Ninety-nine percent of the silicoTB group was male with a mean age of 59.54 years-old (Tables 1 and 2). They all lived in northern Portugal. SilicoTB patients were more prone to be male (p<0.001), older (p<0.001) and have pulmonary disease (p<0.001). Treatment was longer and death was more frequent among silicoTB (p<0.001). In multiple analyses, male sex, age and pulmonary/pleural TB were significant risk factors for silicoTB. Human-immunodeficiency-virus infection (HIV), alcohol and drug abuse were negatively associated with the disease. SilicoTB had more often smear negative and positive culture sputum.

Table 1.

Sample characteristics.

  Cases N (%)  Controls N (%)  p-value 
Gender
Male  202 (99)  11,158 (68)  <0.001 
Female  3 (1)  5218 (32)   
Drugs or alcohol
Yes  159 (78)  11,536 (70)  0.090 
No  32 (16)  3277 (20)   
Missing  14 (7)  1563 (10)   
Age (years)
Mean  59.54  43.32  <0.001 
Sd  14.56  18.23228   
Main location
Pulmonary or Pleural  192 (94)  13,744 (84)  <0.001 
Others  13 (6)  2632 (16)   
Initial microscopy result
Positive  113 (55)  8508 (52)  0.386 
Negative  73 (36)  4765 (29)   
Missing  19 (9)  3103 (19)   
Initial culture result
Positive  153 (55)  9910 (52)  0.413 
Negative  25 (36)  1977 (29)   
Missing  27 (13)  4489 (27)   
RX thorax
Cavitated  77 (38)  5374 (33)  0.340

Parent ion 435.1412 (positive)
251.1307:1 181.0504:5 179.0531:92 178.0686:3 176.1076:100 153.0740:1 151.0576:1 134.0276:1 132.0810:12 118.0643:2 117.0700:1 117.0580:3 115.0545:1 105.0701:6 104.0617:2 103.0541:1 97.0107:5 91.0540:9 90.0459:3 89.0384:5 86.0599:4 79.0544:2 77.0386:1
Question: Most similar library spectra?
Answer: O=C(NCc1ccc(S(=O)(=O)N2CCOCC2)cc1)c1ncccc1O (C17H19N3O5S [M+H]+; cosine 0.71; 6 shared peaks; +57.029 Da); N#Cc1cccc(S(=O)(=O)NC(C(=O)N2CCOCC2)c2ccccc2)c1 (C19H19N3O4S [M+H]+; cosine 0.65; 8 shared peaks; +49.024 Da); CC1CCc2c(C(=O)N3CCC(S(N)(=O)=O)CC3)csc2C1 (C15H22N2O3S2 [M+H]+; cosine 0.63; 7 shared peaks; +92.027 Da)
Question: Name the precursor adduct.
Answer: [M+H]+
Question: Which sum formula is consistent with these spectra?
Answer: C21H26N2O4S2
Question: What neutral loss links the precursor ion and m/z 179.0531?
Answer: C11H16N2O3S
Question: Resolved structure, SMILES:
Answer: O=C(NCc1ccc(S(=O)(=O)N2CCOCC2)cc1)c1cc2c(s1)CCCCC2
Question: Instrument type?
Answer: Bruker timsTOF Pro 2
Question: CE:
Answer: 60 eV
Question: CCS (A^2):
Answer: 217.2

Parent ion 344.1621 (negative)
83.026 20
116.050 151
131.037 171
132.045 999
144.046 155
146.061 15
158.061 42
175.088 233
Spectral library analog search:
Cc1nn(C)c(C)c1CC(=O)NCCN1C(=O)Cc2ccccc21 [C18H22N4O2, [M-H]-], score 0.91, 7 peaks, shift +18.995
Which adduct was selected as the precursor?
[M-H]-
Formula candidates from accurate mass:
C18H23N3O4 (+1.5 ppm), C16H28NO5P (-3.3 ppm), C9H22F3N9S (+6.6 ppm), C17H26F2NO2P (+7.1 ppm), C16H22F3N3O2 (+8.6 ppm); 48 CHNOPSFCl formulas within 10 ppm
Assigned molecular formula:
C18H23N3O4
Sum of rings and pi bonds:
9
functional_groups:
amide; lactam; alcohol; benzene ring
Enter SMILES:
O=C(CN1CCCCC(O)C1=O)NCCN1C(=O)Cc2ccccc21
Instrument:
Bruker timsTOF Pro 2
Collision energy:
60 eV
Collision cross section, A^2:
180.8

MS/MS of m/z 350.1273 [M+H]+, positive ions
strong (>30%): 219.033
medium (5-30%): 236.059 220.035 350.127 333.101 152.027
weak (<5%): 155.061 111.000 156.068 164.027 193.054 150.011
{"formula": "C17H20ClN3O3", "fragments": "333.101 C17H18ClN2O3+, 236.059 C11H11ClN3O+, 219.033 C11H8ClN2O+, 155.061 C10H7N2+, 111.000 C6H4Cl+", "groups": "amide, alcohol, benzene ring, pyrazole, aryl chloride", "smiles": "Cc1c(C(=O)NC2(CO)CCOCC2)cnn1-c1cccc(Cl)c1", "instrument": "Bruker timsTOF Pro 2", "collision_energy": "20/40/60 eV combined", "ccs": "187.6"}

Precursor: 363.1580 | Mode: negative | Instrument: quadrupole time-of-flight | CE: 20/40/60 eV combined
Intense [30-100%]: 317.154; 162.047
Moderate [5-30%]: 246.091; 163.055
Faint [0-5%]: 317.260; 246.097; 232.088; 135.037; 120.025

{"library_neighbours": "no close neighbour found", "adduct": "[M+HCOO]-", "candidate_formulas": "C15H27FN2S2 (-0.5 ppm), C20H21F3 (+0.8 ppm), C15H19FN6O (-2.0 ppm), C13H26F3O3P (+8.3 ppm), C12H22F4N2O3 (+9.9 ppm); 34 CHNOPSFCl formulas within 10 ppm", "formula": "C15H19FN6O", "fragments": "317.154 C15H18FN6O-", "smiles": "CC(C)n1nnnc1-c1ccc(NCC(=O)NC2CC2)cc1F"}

Non cavitated  113 (56)  9200 (56)   
Missing  15 (7)  1802 (11)   
Treatment duration
Lower 1 year  54 (26)  5453 (33)  0.037 
Higher 1 year  149 (73)  10,669 (65)   
Missing  2 (1)  254 (2)   
Drugs resistance
Any resistance  19 (9)  112 (1)  0.340 
No resistance  57 (28)  245 (1)   
Missing  129 (63)  16,019 (98)   
Number of previous treatments
176 (86)  14,767 (90)  0.052 
Higher than 0  29 (14)  1609 (10)   
Serology
Positive  2 (1)  1704 (10)  <0.001 
Negative  139 (68)  9346 (57)   
Unknown  64 (31)  5326 (33)   
Reason end treat
Death  25 (12)  1026 (6)  <0.001 
Completed treatment  169 (82)  13,974 (85)   
Others  9 (4)  951 (6)   
Missing  2 (1)  425 (3)   
Time between symptoms and first consult
Lower 1 month  101 (49)  7969 (49)  0.845 
Higher 1 month  80 (39)  6574 (40)   
Missing  24 (12)  1833 (11)   
Table 2.

Results obtained after the implementation of the logistic regression model.

Variable  Estimate  Std. error  LowerBound  UpperBound 
Constant  −7.850  0.261  8.337  −7.357 
Age  0.053  0.001  0.050  0.055 
Main location
Others vs Pulmonary/pleural  −0.867  0.105  −1.086  −0.673 
HIV serology
Negative vs positive  2.074  0.202  1.692  2.493 
Unknown vs positive  1.784  0.205  1.391  2.204 
Gender
Male vs female  3.710  0.130  3.477  3.969 
Drugs or alcohol
Yes vs No  −0.482  0.049  −0.577  −0.387 
Initial microscopy
Positive vs negative  −0.300  0.045  −0.389  −0.210 
Initial culture
Positive vs negative  0.187  0.059  0.068  0.303 

The estimate column corresponds to the mean of the whole set of iterations while the LowerBound and UpperBound columns correspond to the 0.025 and 0.975 quantiles, respectively. If zero is not within the given interval, then the variable is statistically significant for a 0.05 significance level.